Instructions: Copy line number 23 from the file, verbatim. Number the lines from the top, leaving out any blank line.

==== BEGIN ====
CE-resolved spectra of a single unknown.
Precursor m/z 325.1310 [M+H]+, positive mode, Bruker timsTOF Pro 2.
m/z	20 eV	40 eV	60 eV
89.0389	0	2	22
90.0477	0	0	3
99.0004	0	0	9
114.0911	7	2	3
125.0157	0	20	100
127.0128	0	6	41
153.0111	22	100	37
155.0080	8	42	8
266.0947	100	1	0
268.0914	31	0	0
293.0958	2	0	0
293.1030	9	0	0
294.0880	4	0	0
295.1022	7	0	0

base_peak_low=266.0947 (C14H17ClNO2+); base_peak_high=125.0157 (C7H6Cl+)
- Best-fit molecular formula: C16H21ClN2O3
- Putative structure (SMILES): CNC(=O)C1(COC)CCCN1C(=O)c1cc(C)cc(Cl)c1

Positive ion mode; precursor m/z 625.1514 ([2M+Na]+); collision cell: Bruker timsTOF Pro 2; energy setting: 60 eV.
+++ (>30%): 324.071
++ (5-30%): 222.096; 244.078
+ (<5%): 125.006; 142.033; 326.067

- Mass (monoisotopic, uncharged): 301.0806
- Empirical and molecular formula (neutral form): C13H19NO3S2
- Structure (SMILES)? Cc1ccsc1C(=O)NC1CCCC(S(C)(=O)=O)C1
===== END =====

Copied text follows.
++ (5-30%): 222.096; 244.078